This massive life event has spawned moment after moment that I will never forget, each accompanied by bands I should have been in love with years ago. I can blame depression for hampering my ability to connect to the music before now, but the truth is I should have been listening regardless. The fact that I felt a connection to so many bands the last couple of weeks means I should have enjoyed them before now. Using a life event to listen to them finally feels like a crutch, and I wish I had spent more time loving them on my own. However, I will never forget these bands or the memories I made listening to them during these two weeks that changed my life.

by Kyle Schultz

kyle_catKyle Schultz is the Senior Editor at It’s All Dead and has worked as a gaming journalist at Structure Gaming. He lives in Chicago and just watched a framed picture fall off the wall of his hotel room for no particular reason while writing this. He blames earthquakes for it so that he doesn’t have to think about ghosts before bed. What a fool!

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Review: State Champs – Living Proof

The worst thing about Living Proof, the new album from State Champs, is that it was written in 2018 and not 2004. This is an album that is full-blown pop punk in every way, wearing the genre proudly on its sleeve. Every single song is a potential single, expertly crafted to play on repeat in your head, even when you’re not listening to them.

Had this been released last decade, this is an album that could compete for the fame of Sum 41 or early Fall Out Boy. However, in 2018, it struggles to find an identity of its own. Instead, the album feels like an amalgamation of the best parts of every pop punk band in the last two decades combined to create one super album primed to dominate your summer.

You can buy Living Proof on Apple Music.

I’m not terribly familiar with State Champs, but after my first playthrough of Living Proof, I immediately went back to listen to their earlier albums. I’m in love with the band, and won’t be making the mistake of sitting on them again. Living Proof is one those rare albums designed to be a hit. Every song is radio ready and hypnotically enchanting. The production is crystal clear and does its best to propel the energy of the music.

Guitarists Tyler Szalkowski and Tony Diaz are a perfect duo, wrapping melody and sharp power chords in smart ways. There is a massive amount of pop on this album, but the energy and mayhem behind it is gorgeous and rests somewhere between the punk aesthetic of New Found Glory (“Criminal”) and the pop of All Time Low (“Safe Haven”). Bassist Ryan Graham is thankfully turned up to be heard clearly in every song and adds a noticeable backbone that other bands could only hope for (“Cut Through the Static”). Drummer Evan Ambrosio may be the hidden MVP of the album, as his wall of percussion constantly stole my attention at odd times with thunderous beats (“Mine Is Gold”). Vocalist Derek DiSanio pushes himself to great lengths throughout the record. He finds a great balance between crisp notes and letting his voice struggle to hit the high notes, adding an urgency and envious power.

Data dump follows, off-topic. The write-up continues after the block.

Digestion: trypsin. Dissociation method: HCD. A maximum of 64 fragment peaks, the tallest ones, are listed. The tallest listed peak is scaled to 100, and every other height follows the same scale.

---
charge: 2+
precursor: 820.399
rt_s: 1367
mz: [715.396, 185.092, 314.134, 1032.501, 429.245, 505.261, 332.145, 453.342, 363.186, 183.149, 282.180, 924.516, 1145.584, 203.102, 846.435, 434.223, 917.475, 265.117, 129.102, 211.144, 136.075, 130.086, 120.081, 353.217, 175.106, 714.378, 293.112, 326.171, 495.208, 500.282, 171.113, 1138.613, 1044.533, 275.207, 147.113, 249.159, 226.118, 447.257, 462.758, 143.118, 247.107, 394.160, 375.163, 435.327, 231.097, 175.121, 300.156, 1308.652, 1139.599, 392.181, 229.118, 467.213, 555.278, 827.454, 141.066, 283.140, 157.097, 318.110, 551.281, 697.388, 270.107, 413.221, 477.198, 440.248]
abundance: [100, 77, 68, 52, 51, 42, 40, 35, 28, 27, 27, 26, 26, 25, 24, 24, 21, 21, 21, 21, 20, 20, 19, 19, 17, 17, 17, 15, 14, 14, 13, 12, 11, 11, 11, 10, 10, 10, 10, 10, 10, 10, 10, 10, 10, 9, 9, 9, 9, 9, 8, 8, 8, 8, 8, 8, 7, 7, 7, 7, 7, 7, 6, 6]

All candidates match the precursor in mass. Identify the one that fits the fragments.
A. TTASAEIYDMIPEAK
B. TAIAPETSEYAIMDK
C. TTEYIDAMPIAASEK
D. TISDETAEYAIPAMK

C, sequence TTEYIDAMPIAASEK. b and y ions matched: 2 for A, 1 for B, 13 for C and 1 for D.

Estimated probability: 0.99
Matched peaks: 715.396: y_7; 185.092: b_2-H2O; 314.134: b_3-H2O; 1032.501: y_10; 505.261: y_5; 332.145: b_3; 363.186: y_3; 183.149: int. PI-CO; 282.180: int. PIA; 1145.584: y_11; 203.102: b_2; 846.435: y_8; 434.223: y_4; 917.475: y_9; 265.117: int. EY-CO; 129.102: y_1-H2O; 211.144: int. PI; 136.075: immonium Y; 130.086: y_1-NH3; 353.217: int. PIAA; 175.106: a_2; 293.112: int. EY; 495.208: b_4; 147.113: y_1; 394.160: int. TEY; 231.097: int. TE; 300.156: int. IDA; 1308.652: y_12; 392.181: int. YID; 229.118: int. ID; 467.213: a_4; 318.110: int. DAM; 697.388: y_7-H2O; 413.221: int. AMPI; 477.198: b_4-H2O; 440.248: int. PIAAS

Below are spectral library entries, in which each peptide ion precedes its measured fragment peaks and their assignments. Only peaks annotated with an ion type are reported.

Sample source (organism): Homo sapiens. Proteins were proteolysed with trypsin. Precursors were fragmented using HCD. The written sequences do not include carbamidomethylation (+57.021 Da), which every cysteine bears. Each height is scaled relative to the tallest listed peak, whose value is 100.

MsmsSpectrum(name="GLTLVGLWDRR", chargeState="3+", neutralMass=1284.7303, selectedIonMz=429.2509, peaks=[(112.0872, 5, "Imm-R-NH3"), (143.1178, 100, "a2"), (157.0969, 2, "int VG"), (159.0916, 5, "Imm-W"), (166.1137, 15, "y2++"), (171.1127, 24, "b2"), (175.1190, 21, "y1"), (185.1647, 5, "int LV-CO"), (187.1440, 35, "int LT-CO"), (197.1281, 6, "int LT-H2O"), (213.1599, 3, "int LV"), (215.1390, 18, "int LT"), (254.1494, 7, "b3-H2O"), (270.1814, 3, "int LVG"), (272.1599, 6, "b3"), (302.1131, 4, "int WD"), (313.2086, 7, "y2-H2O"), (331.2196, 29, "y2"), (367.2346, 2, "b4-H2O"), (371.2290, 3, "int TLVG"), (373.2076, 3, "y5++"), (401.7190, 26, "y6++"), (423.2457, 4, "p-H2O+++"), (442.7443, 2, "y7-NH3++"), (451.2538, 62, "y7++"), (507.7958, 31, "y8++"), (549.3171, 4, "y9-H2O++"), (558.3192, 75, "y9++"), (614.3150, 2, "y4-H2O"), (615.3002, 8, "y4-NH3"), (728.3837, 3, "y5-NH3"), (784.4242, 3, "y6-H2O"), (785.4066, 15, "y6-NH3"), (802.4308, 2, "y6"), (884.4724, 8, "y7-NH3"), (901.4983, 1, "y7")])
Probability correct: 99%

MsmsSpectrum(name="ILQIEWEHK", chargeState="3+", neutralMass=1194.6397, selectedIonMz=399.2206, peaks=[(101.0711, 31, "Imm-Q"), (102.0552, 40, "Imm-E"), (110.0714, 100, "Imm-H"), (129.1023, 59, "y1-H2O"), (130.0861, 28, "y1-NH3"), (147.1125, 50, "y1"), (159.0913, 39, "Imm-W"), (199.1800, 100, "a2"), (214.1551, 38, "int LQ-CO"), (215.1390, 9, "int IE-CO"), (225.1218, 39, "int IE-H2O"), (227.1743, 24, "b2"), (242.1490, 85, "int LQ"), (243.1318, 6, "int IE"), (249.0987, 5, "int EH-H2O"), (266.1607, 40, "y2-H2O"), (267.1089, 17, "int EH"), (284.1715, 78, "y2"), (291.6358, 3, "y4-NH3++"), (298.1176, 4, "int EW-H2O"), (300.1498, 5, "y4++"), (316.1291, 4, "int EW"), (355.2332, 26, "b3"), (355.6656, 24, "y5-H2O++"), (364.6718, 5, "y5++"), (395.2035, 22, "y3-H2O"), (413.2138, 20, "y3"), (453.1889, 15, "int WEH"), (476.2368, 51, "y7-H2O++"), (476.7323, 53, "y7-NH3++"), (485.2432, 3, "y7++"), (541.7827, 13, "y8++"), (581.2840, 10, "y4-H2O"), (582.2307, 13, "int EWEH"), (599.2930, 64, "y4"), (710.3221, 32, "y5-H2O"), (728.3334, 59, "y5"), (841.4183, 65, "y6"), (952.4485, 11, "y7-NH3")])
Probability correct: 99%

The best and worst feature of Living Proof is that it is so enamored in pop punk that it fails to carve it’s own path. In fact, comparing the album to All Time Low circa 2010 is almost impossible not to do. The record sounds like a b-side collection of singles ATL forgot to release. This problem could be remedied if the songs had more substance to them, but each line is forged from classic pop punk archetypes. Vague lines about relationships permeate throughout.

The nice thing is that the lyrics fit perfectly together and make you want to shout them as loud as you can. However, there is no weight behind them, such as “Safe Haven” as DiSanio sings, “Congratulations, I’m a wreck again / Messed around, feeling down, thought it was all pretend / I’m realizing I’ve got time to kill so / give me a remedy to lift me up / Until it all falls back just like you said”. There are vague ideas of hope, such as when he sings, “And I feel when you’re looking at me / that you’re far from happy / If only we could wait for the truth / When you know it’s not so dramatic / Let’s cut through the static and be the living, the living proof”.